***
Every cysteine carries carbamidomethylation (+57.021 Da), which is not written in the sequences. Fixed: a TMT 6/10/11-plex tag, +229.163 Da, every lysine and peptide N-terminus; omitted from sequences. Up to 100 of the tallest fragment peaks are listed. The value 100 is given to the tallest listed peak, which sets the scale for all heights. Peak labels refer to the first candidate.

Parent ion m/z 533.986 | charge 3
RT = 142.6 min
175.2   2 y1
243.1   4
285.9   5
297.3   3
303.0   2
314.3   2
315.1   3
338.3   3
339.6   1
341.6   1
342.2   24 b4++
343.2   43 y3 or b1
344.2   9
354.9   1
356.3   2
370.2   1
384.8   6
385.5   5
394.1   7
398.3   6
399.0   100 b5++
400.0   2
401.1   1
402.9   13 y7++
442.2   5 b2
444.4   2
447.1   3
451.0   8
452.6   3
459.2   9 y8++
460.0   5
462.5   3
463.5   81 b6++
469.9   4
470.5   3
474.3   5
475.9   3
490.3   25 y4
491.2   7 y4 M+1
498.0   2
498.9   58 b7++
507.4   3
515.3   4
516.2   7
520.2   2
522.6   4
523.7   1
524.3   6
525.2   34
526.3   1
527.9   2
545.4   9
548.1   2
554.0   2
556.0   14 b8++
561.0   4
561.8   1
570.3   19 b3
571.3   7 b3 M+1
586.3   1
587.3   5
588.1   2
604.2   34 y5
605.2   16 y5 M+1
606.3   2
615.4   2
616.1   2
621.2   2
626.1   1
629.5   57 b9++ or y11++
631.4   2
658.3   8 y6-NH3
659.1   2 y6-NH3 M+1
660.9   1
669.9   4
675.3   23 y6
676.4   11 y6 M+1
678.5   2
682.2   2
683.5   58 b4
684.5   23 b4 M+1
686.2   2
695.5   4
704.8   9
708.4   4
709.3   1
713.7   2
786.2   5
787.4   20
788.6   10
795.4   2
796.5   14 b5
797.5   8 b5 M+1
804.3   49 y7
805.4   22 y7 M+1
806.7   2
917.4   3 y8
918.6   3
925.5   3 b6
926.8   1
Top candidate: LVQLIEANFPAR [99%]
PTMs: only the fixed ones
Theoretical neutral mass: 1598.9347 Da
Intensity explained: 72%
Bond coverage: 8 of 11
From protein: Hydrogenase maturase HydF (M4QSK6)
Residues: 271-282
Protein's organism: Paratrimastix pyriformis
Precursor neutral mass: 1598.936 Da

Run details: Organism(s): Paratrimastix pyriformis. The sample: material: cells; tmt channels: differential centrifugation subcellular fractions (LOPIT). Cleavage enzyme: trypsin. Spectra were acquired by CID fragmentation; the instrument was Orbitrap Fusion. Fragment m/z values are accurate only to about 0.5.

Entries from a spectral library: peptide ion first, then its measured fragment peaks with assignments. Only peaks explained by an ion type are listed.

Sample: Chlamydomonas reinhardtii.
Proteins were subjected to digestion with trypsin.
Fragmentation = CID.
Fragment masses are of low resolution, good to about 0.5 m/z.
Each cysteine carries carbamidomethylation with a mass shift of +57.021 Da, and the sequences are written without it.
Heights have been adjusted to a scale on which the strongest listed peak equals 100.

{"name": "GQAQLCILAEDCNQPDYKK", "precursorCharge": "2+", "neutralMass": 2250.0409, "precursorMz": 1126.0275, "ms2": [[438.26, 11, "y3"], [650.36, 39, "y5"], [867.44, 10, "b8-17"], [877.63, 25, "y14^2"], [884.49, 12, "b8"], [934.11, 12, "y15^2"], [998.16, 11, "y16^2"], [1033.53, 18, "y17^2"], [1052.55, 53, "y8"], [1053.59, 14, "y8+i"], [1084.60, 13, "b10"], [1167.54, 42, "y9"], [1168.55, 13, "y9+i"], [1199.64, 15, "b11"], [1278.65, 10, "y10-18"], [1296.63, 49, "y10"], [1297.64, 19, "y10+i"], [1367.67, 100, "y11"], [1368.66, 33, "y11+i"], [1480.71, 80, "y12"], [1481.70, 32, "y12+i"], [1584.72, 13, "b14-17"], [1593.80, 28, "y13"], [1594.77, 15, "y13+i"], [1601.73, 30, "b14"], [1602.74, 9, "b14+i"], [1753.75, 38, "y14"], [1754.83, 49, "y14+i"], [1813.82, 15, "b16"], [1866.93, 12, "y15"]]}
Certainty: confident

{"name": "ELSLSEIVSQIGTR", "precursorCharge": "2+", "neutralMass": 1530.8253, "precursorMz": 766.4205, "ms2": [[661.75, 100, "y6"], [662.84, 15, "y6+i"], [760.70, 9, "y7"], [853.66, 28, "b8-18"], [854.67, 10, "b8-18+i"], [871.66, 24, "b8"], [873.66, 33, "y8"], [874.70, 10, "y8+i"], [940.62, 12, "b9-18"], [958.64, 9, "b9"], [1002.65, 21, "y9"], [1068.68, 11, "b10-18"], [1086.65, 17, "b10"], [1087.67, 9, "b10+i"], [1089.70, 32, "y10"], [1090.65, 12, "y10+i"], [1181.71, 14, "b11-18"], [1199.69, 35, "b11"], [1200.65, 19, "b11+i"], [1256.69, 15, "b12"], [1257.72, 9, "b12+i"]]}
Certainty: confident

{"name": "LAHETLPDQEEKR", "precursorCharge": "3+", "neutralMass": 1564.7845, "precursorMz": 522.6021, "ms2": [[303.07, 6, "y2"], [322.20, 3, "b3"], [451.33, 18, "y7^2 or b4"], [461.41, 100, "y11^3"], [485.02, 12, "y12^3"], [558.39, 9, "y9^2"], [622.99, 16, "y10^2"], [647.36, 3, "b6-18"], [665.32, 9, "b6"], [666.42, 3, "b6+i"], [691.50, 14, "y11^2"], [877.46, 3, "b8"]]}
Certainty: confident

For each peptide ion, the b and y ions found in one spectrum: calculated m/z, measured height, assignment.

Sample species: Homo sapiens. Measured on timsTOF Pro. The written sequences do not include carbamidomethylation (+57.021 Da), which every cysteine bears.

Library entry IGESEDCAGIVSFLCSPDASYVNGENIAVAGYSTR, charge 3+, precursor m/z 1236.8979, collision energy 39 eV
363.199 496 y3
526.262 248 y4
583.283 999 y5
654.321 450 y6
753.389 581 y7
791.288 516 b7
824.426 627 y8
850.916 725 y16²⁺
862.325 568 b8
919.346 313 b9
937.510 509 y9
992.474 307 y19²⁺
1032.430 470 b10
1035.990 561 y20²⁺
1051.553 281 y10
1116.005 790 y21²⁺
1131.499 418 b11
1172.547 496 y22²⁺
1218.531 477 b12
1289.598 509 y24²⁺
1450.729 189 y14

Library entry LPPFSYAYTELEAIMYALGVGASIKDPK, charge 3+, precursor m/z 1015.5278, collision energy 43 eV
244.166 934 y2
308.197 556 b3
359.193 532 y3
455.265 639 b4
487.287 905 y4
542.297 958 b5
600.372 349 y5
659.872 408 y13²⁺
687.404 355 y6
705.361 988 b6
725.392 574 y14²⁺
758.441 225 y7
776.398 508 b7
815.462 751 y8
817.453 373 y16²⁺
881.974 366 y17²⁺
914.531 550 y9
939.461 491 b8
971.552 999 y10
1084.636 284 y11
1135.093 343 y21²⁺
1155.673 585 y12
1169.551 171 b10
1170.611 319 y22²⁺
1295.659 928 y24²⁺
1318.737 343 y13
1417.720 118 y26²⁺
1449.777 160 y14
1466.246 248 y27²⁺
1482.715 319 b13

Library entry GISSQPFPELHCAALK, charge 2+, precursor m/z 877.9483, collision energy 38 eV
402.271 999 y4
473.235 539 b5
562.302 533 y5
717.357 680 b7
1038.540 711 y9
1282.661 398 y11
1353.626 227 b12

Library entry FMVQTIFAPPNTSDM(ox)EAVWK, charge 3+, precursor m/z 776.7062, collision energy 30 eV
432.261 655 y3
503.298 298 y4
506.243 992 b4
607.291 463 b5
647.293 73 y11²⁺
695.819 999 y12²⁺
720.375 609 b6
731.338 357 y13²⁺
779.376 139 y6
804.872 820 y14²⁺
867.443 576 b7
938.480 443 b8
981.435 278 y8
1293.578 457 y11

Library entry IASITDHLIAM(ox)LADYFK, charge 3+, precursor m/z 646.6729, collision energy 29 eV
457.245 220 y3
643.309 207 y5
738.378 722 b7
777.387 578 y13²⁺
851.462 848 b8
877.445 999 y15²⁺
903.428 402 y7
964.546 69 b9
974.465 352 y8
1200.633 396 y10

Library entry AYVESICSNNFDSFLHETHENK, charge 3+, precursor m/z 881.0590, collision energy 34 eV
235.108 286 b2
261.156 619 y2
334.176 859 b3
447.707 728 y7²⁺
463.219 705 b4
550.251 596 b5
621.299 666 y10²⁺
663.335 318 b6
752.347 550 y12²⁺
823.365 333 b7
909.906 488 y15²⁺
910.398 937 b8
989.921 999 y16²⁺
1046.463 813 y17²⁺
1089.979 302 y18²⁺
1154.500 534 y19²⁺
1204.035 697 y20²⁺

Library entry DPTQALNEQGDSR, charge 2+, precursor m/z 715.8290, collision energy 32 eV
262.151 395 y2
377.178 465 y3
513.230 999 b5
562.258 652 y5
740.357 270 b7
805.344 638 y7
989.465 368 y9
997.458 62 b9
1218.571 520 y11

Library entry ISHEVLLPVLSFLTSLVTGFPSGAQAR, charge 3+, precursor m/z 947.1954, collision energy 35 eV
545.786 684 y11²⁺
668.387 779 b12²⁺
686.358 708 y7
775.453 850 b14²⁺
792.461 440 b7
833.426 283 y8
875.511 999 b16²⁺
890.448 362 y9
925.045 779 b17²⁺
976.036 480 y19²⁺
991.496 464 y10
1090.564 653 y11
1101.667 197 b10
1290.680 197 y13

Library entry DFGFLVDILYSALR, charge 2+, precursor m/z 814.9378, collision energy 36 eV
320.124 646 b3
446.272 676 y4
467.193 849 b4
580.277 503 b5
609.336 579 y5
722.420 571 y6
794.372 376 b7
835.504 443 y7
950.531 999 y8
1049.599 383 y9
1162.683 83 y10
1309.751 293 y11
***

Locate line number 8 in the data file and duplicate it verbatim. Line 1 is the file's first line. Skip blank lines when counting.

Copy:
303.0   2